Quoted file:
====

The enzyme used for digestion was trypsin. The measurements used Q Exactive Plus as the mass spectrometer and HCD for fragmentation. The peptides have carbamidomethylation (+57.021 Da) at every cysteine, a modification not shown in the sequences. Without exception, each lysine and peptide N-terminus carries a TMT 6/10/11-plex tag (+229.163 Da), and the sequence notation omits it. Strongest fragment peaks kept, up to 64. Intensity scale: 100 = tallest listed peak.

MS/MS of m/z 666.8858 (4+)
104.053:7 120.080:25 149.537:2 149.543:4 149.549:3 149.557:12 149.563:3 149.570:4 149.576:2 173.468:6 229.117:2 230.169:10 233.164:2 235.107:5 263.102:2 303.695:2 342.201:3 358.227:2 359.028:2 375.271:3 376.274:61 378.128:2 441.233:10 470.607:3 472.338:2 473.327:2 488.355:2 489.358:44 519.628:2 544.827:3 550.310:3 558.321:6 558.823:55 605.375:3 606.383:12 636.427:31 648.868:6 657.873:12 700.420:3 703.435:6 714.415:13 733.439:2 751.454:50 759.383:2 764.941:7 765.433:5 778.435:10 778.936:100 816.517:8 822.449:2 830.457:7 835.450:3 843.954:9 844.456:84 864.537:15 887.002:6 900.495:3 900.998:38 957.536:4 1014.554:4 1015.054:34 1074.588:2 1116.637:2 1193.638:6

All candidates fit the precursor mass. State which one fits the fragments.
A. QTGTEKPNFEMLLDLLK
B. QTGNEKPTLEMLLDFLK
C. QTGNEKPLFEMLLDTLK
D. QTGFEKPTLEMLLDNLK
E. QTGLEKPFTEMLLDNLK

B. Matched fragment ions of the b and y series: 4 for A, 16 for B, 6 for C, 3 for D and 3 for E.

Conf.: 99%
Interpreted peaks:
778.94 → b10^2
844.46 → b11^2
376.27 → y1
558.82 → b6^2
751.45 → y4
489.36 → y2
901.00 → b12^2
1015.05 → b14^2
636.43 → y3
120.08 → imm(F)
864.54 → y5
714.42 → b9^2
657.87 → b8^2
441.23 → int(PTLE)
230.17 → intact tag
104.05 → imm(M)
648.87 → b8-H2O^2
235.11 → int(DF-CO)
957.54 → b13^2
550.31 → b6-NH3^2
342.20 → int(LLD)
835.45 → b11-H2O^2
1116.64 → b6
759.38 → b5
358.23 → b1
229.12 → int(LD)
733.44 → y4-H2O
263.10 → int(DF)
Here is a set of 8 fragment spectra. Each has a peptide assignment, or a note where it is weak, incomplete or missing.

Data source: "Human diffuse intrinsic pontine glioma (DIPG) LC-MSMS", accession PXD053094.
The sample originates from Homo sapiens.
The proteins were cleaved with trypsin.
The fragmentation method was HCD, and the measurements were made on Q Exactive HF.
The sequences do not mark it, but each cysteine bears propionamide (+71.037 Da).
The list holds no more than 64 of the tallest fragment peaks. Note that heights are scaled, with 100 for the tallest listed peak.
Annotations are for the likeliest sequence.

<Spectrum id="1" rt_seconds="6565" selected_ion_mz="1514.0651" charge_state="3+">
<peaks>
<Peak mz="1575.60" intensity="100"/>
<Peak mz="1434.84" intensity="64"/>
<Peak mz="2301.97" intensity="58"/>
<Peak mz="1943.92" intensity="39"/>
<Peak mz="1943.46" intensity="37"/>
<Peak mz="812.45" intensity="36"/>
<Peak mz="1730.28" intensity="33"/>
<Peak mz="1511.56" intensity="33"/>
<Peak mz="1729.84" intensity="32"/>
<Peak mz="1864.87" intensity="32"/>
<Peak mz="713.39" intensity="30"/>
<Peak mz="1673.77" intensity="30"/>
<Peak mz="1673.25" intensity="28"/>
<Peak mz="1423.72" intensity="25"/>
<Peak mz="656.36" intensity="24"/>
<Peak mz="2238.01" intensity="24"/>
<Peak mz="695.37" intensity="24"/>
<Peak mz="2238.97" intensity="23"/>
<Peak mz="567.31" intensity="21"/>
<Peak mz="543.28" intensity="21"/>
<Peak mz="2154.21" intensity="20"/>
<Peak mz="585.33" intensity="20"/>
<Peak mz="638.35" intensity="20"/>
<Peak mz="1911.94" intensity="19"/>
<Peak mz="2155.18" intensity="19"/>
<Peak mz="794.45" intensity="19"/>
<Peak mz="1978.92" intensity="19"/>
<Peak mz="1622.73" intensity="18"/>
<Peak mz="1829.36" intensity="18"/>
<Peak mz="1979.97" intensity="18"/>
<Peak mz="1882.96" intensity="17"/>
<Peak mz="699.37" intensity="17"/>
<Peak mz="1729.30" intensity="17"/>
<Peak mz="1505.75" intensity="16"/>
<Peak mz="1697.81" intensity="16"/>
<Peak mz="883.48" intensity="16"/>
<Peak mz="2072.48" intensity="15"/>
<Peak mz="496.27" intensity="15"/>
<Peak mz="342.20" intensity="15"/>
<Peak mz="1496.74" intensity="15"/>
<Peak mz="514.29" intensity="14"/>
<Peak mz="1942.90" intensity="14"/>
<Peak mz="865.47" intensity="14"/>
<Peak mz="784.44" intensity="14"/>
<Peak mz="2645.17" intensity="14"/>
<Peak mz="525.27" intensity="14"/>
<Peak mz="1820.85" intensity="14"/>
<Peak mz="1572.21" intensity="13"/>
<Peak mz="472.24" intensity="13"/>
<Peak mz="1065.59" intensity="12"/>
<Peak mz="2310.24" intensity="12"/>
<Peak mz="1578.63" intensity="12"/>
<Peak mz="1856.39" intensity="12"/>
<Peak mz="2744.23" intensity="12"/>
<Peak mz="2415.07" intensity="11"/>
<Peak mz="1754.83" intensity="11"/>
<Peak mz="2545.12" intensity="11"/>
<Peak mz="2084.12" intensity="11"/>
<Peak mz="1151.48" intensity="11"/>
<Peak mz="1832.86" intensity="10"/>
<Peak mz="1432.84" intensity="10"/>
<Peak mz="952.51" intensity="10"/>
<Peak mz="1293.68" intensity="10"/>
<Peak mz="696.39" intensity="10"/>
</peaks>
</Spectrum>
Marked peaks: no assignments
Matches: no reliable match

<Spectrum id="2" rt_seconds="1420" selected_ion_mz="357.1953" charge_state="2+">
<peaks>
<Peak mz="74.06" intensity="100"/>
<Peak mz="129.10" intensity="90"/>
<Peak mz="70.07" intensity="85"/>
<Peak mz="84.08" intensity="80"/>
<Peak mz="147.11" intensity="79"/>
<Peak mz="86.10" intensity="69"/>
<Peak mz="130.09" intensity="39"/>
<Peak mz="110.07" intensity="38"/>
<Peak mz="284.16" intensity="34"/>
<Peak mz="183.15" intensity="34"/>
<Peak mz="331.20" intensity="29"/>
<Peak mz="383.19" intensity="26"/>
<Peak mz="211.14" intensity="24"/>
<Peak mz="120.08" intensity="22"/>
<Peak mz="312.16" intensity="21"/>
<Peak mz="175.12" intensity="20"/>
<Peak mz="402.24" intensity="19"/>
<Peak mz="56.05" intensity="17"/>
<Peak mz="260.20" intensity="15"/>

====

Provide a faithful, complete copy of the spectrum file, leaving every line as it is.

The enzyme used for digestion was trypsin. The measurements used Q Exactive Plus as the mass spectrometer and HCD for fragmentation. The peptides have carbamidomethylation (+57.021 Da) at every cysteine, a modification not shown in the sequences. Without exception, each lysine and peptide N-terminus carries a TMT 6/10/11-plex tag (+229.163 Da), and the sequence notation omits it. Strongest fragment peaks kept, up to 64. Intensity scale: 100 = tallest listed peak.

MS/MS of m/z 666.8858 (4+)
104.053:7 120.080:25 149.537:2 149.543:4 149.549:3 149.557:12 149.563:3 149.570:4 149.576:2 173.468:6 229.117:2 230.169:10 233.164:2 235.107:5 263.102:2 303.695:2 342.201:3 358.227:2 359.028:2 375.271:3 376.274:61 378.128:2 441.233:10 470.607:3 472.338:2 473.327:2 488.355:2 489.358:44 519.628:2 544.827:3 550.310:3 558.321:6 558.823:55 605.375:3 606.383:12 636.427:31 648.868:6 657.873:12 700.420:3 703.435:6 714.415:13 733.439:2 751.454:50 759.383:2 764.941:7 765.433:5 778.435:10 778.936:100 816.517:8 822.449:2 830.457:7 835.450:3 843.954:9 844.456:84 864.537:15 887.002:6 900.495:3 900.998:38 957.536:4 1014.554:4 1015.054:34 1074.588:2 1116.637:2 1193.638:6

All candidates fit the precursor mass. State which one fits the fragments.
A. QTGTEKPNFEMLLDLLK
B. QTGNEKPTLEMLLDFLK
C. QTGNEKPLFEMLLDTLK
D. QTGFEKPTLEMLLDNLK
E. QTGLEKPFTEMLLDNLK

B. Matched fragment ions of the b and y series: 4 for A, 16 for B, 6 for C, 3 for D and 3 for E.

Conf.: 99%
Interpreted peaks:
778.94 → b10^2
844.46 → b11^2
376.27 → y1
558.82 → b6^2
751.45 → y4
489.36 → y2
901.00 → b12^2
1015.05 → b14^2
636.43 → y3
120.08 → imm(F)
864.54 → y5
714.42 → b9^2
657.87 → b8^2
441.23 → int(PTLE)
230.17 → intact tag
104.05 → imm(M)
648.87 → b8-H2O^2
235.11 → int(DF-CO)
957.54 → b13^2
550.31 → b6-NH3^2
342.20 → int(LLD)
835.45 → b11-H2O^2
1116.64 → b6
759.38 → b5
358.23 → b1
229.12 → int(LD)
733.44 → y4-H2O
263.10 → int(DF)
Here is a set of 8 fragment spectra. Each has a peptide assignment, or a note where it is weak, incomplete or missing.

Data source: "Human diffuse intrinsic pontine glioma (DIPG) LC-MSMS", accession PXD053094.
The sample originates from Homo sapiens.
The proteins were cleaved with trypsin.
The fragmentation method was HCD, and the measurements were made on Q Exactive HF.
The sequences do not mark it, but each cysteine bears propionamide (+71.037 Da).
The list holds no more than 64 of the tallest fragment peaks. Note that heights are scaled, with 100 for the tallest listed peak.
Annotations are for the likeliest sequence.

<Spectrum id="1" rt_seconds="6565" selected_ion_mz="1514.0651" charge_state="3+">
<peaks>
<Peak mz="1575.60" intensity="100"/>
<Peak mz="1434.84" intensity="64"/>
<Peak mz="2301.97" intensity="58"/>
<Peak mz="1943.92" intensity="39"/>
<Peak mz="1943.46" intensity="37"/>
<Peak mz="812.45" intensity="36"/>
<Peak mz="1730.28" intensity="33"/>
<Peak mz="1511.56" intensity="33"/>
<Peak mz="1729.84" intensity="32"/>
<Peak mz="1864.87" intensity="32"/>
<Peak mz="713.39" intensity="30"/>
<Peak mz="1673.77" intensity="30"/>
<Peak mz="1673.25" intensity="28"/>
<Peak mz="1423.72" intensity="25"/>
<Peak mz="656.36" intensity="24"/>
<Peak mz="2238.01" intensity="24"/>
<Peak mz="695.37" intensity="24"/>
<Peak mz="2238.97" intensity="23"/>
<Peak mz="567.31" intensity="21"/>
<Peak mz="543.28" intensity="21"/>
<Peak mz="2154.21" intensity="20"/>
<Peak mz="585.33" intensity="20"/>
<Peak mz="638.35" intensity="20"/>
<Peak mz="1911.94" intensity="19"/>
<Peak mz="2155.18" intensity="19"/>
<Peak mz="794.45" intensity="19"/>
<Peak mz="1978.92" intensity="19"/>
<Peak mz="1622.73" intensity="18"/>
<Peak mz="1829.36" intensity="18"/>
<Peak mz="1979.97" intensity="18"/>
<Peak mz="1882.96" intensity="17"/>
<Peak mz="699.37" intensity="17"/>
<Peak mz="1729.30" intensity="17"/>
<Peak mz="1505.75" intensity="16"/>
<Peak mz="1697.81" intensity="16"/>
<Peak mz="883.48" intensity="16"/>
<Peak mz="2072.48" intensity="15"/>
<Peak mz="496.27" intensity="15"/>
<Peak mz="342.20" intensity="15"/>
<Peak mz="1496.74" intensity="15"/>
<Peak mz="514.29" intensity="14"/>
<Peak mz="1942.90" intensity="14"/>
<Peak mz="865.47" intensity="14"/>
<Peak mz="784.44" intensity="14"/>
<Peak mz="2645.17" intensity="14"/>
<Peak mz="525.27" intensity="14"/>
<Peak mz="1820.85" intensity="14"/>
<Peak mz="1572.21" intensity="13"/>
<Peak mz="472.24" intensity="13"/>
<Peak mz="1065.59" intensity="12"/>
<Peak mz="2310.24" intensity="12"/>
<Peak mz="1578.63" intensity="12"/>
<Peak mz="1856.39" intensity="12"/>
<Peak mz="2744.23" intensity="12"/>
<Peak mz="2415.07" intensity="11"/>
<Peak mz="1754.83" intensity="11"/>
<Peak mz="2545.12" intensity="11"/>
<Peak mz="2084.12" intensity="11"/>
<Peak mz="1151.48" intensity="11"/>
<Peak mz="1832.86" intensity="10"/>
<Peak mz="1432.84" intensity="10"/>
<Peak mz="952.51" intensity="10"/>
<Peak mz="1293.68" intensity="10"/>
<Peak mz="696.39" intensity="10"/>
</peaks>
</Spectrum>
Marked peaks: no assignments
Matches: no reliable match

<Spectrum id="2" rt_seconds="1420" selected_ion_mz="357.1953" charge_state="2+">
<peaks>
<Peak mz="74.06" intensity="100"/>
<Peak mz="129.10" intensity="90"/>
<Peak mz="70.07" intensity="85"/>
<Peak mz="84.08" intensity="80"/>
<Peak mz="147.11" intensity="79"/>
<Peak mz="86.10" intensity="69"/>
<Peak mz="130.09" intensity="39"/>
<Peak mz="110.07" intensity="38"/>
<Peak mz="284.16" intensity="34"/>
<Peak mz="183.15" intensity="34"/>
<Peak mz="331.20" intensity="29"/>
<Peak mz="383.19" intensity="26"/>
<Peak mz="211.14" intensity="24"/>
<Peak mz="120.08" intensity="22"/>
<Peak mz="312.16" intensity="21"/>
<Peak mz="175.12" intensity="20"/>
<Peak mz="402.24" intensity="19"/>
<Peak mz="56.05" intensity="17"/>
<Peak mz="260.20" intensity="15"/>